For instance, we visit our local Shinto Shrine at Futenma each New Year, and well-attended ritual throughout Japan. Kadomatsu (門松) can be purchased and serve as much more than New Year decorations to the faithful. They are intended to welcome the kami (spirits or gods) of harvest to ensure the coming year’s crops. Other examples of local Shinto Shrine snake oils are described below.
Omikuji (御御籤 or 御神籤) are oracles written on strips of paper, nothing more than a fortune. For the Japanese, their oracles are chosen using the time-honored Chinese method of selecting a fortune-telling stick; for us gaijin (foreigners), we just reach into a box and select one from the thousands found there. These are often found at shrines wrapped around tree branches, a way to either multiply a good fortune, or to leave a bad so it won’t follow you home….
Omamori (お守り) are amulets on sale at shrines and temples for particular purposes. And by particular, I mean particular. There are hundreds to be found and purchased, with each Shrine or Temple having a specific focus. For example, there are suction-cup charms designed for car windshield to protect the vehicle’s occupants. Students can purchase trinkets to assist them in studies or test-taking. Businessmen buy trinkets to ensure success and prosperity in the coming year. But the most can be found to support health or fertility!
Hamaya (破魔矢) is literally an “evil breaking arrow,” sold during the New Year at shrines and kept at home all year to keep evil at bay.
Ema (絵馬) are small wooden plaques on which worshippers write their prayers or wishes, which are then left hanging where kami receive – and hopefully act on them. They bear various pictures, often of animals or other Shinto imagery, and many have the word gan’i (願意, “wish”) written along the side. The ema of today are stand-ins for more traditional offerings to the religious houses of the past, such as animals and food-stuffs. And then there are specific ema which can be purchased, such as for success in work or on exams, marital bliss, to have children, and for good health.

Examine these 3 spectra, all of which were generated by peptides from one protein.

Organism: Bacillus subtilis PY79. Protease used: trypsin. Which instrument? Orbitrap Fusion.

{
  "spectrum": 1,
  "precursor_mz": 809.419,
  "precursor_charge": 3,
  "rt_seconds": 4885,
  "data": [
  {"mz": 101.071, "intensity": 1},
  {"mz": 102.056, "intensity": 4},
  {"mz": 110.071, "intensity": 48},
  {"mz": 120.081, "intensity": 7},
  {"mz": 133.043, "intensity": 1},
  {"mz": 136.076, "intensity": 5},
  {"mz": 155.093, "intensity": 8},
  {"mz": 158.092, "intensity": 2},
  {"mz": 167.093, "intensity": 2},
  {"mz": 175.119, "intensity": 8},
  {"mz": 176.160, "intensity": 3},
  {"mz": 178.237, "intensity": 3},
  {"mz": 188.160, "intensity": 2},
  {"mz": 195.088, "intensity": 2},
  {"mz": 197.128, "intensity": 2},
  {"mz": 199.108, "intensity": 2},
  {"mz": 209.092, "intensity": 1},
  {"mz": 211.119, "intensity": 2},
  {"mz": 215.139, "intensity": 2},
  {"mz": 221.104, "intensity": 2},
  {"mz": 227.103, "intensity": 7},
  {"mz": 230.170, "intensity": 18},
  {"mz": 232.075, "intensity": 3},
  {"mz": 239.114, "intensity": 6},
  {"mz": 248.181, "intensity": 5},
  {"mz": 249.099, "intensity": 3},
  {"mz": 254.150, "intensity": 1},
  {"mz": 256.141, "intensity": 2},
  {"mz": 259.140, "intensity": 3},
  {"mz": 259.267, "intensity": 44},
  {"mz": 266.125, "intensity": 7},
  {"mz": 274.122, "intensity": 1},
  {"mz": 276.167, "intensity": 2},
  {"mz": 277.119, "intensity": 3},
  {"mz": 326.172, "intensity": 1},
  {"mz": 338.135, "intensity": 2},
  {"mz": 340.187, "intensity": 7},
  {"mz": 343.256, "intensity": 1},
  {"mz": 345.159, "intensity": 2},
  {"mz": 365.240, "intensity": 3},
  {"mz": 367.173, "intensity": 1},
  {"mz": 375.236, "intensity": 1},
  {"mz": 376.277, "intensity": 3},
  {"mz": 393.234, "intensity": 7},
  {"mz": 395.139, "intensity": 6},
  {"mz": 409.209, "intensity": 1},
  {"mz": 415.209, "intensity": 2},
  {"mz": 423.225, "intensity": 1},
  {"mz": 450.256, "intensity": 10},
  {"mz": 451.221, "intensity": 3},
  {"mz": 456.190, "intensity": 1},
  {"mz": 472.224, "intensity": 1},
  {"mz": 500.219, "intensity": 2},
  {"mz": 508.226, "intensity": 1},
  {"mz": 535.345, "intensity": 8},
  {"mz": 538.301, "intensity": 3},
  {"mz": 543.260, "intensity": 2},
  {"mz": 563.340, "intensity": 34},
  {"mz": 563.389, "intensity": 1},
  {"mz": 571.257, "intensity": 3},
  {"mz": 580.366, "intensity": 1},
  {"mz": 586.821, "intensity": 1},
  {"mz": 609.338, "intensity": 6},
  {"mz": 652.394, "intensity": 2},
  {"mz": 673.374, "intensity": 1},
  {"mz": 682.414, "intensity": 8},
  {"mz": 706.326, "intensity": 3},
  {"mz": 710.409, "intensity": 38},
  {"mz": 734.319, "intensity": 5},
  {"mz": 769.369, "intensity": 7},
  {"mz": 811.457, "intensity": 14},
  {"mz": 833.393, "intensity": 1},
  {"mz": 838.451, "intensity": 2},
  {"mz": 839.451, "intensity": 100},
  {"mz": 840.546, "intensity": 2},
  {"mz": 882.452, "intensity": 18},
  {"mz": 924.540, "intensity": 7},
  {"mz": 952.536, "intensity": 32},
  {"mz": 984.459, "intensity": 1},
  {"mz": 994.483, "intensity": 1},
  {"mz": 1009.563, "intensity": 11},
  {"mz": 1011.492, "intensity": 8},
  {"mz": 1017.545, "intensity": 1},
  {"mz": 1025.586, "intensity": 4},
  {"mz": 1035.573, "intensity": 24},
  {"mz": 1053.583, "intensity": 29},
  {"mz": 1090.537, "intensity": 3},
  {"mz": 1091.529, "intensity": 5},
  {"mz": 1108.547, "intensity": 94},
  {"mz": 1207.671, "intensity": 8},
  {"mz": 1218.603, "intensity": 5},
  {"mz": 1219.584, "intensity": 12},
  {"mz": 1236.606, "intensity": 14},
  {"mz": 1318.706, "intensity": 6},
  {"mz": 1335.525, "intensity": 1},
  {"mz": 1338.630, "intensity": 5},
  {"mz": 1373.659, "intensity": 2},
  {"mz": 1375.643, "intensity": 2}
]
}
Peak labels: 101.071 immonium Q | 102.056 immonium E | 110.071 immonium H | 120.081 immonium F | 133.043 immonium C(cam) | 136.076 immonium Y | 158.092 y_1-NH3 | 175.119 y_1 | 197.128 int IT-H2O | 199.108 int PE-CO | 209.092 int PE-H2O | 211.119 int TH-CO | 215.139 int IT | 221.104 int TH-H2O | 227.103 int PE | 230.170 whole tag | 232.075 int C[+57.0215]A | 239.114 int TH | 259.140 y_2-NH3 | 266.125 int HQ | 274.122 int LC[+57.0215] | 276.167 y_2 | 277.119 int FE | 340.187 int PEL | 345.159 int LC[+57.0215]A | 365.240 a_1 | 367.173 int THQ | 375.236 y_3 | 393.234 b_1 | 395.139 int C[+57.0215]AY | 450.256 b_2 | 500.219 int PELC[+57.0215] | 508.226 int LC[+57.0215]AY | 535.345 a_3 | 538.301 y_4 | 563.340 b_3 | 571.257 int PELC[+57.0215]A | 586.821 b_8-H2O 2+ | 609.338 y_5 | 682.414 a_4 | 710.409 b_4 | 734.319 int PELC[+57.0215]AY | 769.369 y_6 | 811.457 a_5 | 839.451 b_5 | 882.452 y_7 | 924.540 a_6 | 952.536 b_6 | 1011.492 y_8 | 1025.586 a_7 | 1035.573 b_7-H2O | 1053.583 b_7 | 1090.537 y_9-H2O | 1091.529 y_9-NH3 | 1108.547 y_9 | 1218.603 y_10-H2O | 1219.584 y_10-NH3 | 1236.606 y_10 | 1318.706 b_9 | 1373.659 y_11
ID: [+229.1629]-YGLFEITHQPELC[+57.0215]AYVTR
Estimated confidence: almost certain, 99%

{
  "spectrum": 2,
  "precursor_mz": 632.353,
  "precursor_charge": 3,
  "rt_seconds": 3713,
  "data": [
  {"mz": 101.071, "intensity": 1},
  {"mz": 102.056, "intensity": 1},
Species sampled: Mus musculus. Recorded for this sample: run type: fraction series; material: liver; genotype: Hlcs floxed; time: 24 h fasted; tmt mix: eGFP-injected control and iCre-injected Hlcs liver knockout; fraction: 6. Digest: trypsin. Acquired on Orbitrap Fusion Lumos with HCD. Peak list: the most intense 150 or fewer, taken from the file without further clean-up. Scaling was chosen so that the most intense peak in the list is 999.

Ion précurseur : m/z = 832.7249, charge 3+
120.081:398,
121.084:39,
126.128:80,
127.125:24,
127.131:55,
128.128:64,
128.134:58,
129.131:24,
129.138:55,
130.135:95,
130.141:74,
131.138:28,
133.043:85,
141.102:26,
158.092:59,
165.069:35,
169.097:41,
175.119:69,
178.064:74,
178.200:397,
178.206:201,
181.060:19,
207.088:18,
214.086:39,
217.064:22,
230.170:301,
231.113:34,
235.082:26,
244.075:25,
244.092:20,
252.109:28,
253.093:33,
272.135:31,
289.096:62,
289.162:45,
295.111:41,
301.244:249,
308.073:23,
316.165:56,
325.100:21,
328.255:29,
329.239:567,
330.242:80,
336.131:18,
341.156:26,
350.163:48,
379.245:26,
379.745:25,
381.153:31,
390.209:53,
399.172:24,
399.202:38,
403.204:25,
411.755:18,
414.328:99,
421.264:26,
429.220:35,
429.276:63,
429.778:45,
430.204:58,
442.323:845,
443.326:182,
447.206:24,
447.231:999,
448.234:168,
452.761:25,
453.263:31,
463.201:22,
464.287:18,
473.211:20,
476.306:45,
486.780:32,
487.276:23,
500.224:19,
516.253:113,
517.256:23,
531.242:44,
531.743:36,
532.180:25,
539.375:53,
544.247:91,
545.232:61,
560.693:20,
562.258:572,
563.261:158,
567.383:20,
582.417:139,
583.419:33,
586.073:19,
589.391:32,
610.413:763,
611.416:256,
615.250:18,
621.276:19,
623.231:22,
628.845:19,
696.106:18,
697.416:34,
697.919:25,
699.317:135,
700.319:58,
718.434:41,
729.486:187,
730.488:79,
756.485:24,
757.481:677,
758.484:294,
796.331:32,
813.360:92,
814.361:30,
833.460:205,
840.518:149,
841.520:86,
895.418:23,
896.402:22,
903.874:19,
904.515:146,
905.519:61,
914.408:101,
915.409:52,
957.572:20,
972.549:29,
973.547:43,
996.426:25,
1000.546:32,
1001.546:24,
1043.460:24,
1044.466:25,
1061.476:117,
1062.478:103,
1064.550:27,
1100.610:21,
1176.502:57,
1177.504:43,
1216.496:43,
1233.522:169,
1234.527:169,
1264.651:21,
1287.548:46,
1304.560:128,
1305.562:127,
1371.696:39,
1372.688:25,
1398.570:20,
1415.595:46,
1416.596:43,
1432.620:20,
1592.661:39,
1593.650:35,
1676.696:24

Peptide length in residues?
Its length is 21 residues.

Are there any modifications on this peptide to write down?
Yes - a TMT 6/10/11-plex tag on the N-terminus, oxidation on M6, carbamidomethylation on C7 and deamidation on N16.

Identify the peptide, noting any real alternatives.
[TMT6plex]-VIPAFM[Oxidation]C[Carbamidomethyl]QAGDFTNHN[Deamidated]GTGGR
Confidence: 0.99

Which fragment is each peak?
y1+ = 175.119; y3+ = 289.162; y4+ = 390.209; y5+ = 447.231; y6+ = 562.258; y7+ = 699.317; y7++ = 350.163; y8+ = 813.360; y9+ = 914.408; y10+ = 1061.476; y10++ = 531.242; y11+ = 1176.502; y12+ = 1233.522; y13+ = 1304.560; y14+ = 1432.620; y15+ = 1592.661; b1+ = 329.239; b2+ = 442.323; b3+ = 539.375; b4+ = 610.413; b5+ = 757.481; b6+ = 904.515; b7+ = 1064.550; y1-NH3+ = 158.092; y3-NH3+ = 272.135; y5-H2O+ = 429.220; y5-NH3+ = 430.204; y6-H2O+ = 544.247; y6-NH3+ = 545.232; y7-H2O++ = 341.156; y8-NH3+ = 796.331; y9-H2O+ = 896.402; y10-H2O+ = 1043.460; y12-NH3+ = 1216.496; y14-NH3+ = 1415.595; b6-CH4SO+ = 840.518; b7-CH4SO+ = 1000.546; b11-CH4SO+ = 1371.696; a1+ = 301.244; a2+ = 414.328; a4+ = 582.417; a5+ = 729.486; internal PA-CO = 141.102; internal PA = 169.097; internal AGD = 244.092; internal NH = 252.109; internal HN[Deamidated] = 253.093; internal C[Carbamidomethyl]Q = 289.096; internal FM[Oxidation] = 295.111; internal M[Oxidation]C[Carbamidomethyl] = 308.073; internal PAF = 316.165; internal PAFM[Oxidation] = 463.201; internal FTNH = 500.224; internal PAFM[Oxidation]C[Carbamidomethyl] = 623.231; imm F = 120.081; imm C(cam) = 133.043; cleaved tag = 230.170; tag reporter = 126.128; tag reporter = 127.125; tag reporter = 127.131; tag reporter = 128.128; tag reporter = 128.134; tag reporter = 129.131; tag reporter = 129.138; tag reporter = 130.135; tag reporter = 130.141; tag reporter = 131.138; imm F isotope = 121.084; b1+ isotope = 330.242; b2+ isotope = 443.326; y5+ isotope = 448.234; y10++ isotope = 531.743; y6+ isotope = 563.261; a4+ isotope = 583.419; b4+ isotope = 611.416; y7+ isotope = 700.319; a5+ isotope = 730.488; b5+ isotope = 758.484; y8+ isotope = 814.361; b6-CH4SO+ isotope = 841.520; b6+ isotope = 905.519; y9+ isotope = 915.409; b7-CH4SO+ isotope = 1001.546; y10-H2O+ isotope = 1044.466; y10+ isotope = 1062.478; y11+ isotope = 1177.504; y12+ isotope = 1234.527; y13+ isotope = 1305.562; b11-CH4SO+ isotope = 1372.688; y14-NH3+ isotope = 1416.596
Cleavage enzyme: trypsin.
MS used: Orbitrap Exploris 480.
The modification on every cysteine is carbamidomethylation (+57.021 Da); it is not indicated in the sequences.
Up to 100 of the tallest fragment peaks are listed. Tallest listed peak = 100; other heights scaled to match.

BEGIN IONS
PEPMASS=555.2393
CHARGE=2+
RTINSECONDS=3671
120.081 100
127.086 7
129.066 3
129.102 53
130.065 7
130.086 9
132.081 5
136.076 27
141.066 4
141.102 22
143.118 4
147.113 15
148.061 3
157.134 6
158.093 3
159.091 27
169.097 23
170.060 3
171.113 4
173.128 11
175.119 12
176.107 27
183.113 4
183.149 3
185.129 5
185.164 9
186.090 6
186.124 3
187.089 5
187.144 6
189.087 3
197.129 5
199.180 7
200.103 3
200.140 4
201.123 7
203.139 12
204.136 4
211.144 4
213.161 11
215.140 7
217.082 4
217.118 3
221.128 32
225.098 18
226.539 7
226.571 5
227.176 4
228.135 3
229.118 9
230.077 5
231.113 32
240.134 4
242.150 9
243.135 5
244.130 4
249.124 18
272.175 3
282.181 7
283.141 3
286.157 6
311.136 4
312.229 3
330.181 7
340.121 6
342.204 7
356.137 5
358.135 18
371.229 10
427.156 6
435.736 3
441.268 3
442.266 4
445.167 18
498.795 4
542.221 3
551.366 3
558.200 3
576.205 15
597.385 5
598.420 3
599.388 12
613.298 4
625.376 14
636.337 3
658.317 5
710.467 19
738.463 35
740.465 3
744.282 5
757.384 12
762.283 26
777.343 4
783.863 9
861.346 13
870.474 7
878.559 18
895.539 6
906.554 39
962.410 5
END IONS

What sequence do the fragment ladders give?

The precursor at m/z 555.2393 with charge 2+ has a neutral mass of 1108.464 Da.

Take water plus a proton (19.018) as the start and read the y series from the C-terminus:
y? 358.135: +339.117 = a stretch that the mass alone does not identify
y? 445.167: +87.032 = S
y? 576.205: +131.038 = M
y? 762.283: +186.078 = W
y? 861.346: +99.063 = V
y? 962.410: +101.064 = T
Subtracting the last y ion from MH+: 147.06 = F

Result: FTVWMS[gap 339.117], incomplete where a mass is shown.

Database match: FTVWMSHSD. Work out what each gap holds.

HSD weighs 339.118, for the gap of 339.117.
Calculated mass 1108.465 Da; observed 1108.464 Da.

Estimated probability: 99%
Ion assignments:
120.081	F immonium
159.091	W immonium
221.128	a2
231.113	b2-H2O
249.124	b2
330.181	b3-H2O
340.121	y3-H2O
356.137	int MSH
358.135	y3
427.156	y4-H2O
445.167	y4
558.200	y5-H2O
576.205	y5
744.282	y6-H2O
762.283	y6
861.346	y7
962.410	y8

As you might be able to read from between the lines, I’m not a firm believer or supporter of any one type of organized religion. All are a creation of man, and based on highly suspect scriptures, rooted in no longer relevant tradition and practices. And there is simply no escaping the financial aspect of all these talisman for sale, a seemingly rather transparent notion that the faithful everywhere take for granted. But clearly there is a spiritual dimension to our shared human condition. And in embracing and trying to capture that spiritual quality, I have no issue in partaking of the best of each religion that happens to be at hand.
So, yes, we display Kadomatsu for the New Year, and we take great pleasure in getting our Omikuji each year. We purchase various Omamori for help in the coming year, for protection on the roads and to help in insuring our health. We even bought a very nice Hamaya, which remains protectively poised at the threshold of our home, warding off evil on a continual basis. And not only do we collect Ema for their artistic quality, we take great care in crafting our wishes each year so that they will be heard and cared for by the kami.
Because, like for most snake oils of the past, the cure is often times in faith, not whether the ingredients actually work or not. And besides, what is lost other than a few bucks that hopefully are put ultimately to better use? No, there is nothing lost here buying from such sellers of snake-oil balm and lucky rings, but everything to be gained.